The same people who can deny others everything are famous for refusing themselves nothing.

There are two worlds: the world that we can measure with line and rule, and the world we feel with our hearts and imagination.

  • As quoted in The Farmer’s Wife, Vol. 36 (1933), p. 72

That there is pain and evil, is no rule
That I should make it greater, like a fool.

  • A Thought or Two on Reading Pomfret’s “Choice”, in The Poetical Works of Leigh Hunt, London: Edward Moxon, 1846, p. 147.

Christian Values or Christian State?

You hear it a lot, especially among the conservative right, but also among more middle of the road Christian groups.  “We need to return to good Christian values,” or “We need a Christian leader to bring us back to our values.”  Simple, earnest statements, but I suspect what they really mean is, “We need a Christian government, a Christian State.”  You see, they* talk about values on one hand, but then segue into talking about everything from prayer and Creationism in schools to the regulation of Muslims and other nationalities that, “Don’t reflect the beliefs and values that this country was founded on.”

Statements like these are tough for me to deal with.  Being a Christian, though, admittedly, not one of any particular dogmatic bent, I have incorporated, or identified, a lot of so called Christian values in my world view.  But I also know that those values can exist independently of the Christian faith, and often do.  If you Google “Christian Values”, you’re likely to come up with roughly ten statements that seem to consistently represent Christian Values, all theologically supported, of course.  Many of these values are recognized by other religions and philosophies as being solid foundations for being a decent human being.  If you dispense with the theology behind the principles, you still have a solid foundation for ethical, productive living.  My conflict comes from my personal belief that these values are not exclusive to Christianity, and in some aspects, have been perverted by the faith as a means to a political end.  I cannot support a call to Christian values or leadership in light of this, and yet I support them exclusive of their religious influence.  The vast majority of my Christian friends would view this negatively.  After all, am I not rejecting Christ and His authority?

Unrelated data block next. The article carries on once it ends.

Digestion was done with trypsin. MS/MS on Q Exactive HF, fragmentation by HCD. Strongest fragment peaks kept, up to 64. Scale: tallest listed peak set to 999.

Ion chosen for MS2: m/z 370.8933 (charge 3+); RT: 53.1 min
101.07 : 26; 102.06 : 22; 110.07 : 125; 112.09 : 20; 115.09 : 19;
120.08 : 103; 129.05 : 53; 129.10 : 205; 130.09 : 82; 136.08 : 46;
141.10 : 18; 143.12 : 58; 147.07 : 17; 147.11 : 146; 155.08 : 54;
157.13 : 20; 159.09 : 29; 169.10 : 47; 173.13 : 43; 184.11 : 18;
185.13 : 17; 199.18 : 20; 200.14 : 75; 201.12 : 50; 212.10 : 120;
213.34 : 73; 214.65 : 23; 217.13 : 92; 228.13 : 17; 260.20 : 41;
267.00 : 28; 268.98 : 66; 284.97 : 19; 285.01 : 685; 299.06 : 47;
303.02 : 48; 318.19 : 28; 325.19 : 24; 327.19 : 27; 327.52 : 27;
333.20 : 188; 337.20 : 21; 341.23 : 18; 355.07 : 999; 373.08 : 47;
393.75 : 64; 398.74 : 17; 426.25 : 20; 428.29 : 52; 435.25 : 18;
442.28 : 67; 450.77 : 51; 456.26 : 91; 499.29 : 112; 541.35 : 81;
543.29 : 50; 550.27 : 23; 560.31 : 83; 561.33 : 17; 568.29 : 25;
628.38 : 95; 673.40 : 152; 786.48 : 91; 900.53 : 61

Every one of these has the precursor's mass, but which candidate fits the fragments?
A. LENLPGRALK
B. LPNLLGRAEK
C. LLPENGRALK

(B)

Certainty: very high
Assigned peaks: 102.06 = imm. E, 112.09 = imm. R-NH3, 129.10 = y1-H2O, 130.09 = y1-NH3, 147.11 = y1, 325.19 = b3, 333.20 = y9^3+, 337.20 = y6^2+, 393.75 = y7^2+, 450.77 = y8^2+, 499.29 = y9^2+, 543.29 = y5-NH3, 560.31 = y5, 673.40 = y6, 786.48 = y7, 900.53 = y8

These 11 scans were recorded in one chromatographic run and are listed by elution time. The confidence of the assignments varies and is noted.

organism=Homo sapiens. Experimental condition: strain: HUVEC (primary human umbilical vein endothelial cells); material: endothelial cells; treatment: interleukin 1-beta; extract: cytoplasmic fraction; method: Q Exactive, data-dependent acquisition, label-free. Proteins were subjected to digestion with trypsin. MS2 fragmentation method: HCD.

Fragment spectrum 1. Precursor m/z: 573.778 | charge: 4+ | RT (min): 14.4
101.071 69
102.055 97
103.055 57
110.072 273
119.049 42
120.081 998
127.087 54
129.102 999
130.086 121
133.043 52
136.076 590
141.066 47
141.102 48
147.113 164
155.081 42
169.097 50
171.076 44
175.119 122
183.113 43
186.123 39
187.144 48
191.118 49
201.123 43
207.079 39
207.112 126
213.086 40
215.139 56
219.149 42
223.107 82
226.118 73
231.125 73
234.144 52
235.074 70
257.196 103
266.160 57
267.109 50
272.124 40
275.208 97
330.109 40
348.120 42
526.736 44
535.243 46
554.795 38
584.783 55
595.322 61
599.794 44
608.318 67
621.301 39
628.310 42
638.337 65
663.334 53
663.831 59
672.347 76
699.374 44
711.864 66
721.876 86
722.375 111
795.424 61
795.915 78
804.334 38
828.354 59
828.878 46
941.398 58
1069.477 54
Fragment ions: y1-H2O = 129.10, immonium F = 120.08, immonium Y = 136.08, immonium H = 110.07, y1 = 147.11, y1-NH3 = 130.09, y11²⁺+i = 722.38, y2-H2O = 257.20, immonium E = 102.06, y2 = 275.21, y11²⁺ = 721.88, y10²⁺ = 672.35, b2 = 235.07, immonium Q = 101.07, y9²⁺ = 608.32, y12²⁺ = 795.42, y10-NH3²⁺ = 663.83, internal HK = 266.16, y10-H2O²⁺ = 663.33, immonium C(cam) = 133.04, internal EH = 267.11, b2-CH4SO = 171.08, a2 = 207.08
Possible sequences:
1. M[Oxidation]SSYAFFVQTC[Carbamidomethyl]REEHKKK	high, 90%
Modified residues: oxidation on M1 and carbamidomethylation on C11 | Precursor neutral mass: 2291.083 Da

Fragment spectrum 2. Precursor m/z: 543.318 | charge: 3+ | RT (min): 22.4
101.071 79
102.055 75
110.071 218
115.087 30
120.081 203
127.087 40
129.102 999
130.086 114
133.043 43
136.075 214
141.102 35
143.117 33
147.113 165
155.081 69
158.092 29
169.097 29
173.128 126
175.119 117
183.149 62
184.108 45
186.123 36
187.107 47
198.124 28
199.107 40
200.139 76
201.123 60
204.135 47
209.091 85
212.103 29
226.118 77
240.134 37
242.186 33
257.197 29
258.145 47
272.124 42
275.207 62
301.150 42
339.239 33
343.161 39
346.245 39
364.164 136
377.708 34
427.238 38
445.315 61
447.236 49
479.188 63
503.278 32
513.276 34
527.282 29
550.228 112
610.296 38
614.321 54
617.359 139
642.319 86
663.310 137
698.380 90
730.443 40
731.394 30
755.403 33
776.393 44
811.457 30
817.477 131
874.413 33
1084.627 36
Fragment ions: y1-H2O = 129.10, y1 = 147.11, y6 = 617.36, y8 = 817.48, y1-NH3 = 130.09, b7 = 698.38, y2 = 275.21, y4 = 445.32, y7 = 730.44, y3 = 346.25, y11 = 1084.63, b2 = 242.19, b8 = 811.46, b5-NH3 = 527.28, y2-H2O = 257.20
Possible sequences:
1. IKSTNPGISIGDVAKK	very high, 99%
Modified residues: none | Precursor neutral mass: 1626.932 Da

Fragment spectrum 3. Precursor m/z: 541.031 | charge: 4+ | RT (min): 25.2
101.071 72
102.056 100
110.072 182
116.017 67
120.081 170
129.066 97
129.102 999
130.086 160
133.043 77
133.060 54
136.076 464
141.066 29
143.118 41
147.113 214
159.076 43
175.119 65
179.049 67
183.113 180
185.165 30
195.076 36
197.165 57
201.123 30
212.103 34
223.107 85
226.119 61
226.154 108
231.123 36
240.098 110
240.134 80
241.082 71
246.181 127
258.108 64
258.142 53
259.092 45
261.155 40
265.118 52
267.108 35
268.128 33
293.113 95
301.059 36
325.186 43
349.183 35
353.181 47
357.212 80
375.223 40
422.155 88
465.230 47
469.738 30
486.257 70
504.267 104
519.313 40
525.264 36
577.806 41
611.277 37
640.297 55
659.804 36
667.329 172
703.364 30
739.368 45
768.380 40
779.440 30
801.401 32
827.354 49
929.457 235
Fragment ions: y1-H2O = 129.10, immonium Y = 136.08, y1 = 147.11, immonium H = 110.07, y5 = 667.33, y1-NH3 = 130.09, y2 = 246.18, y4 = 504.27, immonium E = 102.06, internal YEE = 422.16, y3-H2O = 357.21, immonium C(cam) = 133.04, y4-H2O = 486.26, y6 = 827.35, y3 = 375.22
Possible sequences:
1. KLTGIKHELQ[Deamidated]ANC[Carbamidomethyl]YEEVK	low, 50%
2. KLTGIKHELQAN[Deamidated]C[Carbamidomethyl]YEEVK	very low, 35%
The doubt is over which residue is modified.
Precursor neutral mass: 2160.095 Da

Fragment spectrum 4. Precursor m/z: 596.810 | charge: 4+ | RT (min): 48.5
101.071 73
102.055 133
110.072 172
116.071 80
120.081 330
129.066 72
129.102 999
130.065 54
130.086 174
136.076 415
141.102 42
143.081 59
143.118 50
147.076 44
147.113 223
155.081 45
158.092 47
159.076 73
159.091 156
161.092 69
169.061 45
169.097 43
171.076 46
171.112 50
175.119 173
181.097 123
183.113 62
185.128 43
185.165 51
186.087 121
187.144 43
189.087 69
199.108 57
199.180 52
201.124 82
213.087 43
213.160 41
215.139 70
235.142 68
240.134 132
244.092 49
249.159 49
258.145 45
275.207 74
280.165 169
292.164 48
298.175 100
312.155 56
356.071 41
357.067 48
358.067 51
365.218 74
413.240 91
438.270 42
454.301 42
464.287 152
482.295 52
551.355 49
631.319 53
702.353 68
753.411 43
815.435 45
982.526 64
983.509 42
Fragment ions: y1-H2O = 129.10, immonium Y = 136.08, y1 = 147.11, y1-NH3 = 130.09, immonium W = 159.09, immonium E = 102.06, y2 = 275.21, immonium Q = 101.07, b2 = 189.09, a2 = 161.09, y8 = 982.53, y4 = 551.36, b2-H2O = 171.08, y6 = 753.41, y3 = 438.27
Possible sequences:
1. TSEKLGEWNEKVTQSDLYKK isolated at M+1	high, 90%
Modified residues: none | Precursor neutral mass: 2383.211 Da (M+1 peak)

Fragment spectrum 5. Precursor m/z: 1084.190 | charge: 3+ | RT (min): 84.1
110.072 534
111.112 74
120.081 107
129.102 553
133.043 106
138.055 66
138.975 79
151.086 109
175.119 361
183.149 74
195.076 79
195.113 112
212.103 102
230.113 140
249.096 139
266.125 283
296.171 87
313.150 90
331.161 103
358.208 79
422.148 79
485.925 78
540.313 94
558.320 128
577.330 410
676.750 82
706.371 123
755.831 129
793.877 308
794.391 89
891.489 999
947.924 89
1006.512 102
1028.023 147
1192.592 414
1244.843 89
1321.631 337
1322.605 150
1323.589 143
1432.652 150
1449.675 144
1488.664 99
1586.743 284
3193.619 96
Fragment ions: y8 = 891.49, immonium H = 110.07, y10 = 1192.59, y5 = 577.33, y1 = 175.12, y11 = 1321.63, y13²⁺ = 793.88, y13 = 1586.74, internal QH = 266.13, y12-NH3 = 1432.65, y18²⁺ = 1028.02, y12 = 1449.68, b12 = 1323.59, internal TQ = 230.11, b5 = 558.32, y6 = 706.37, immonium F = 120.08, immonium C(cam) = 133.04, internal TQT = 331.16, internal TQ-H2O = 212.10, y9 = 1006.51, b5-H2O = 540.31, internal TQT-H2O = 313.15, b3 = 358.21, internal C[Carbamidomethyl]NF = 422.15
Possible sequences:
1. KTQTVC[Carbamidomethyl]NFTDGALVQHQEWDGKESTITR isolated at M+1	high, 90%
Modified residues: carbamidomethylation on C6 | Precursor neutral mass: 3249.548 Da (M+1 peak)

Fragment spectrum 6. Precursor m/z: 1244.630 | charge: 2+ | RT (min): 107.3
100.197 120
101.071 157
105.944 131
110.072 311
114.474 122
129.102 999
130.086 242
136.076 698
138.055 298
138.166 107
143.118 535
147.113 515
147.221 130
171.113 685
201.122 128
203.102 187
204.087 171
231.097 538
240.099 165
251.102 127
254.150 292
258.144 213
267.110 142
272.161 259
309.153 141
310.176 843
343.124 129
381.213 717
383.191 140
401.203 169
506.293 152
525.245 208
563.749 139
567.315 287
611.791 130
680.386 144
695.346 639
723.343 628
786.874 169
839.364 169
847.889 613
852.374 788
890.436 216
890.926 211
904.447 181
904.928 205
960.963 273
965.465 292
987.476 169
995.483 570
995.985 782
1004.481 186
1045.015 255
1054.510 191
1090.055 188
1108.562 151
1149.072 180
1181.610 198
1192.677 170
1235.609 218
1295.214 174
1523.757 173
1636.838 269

My ideology wars with the teachings of my faith on many, many things, yet I am not content to merely reject one in favor of another.  I have certainly moved from my fundamentalist beginnings to something else, though what I do not know.

I am not done with this, yet.


The hole cost

I hate war as only a soldier who has lived it can, only as one who has seen its brutality, its futility, its stupidity.
Read more at: http://www.brainyquote.com/quotes/authors/d/dwight_d_eisenhower.html

I really don’t know enough about Eisenhower, but I do know he had some excellent quotes.  Whoever, or whatever else he might have been, he had that going for him.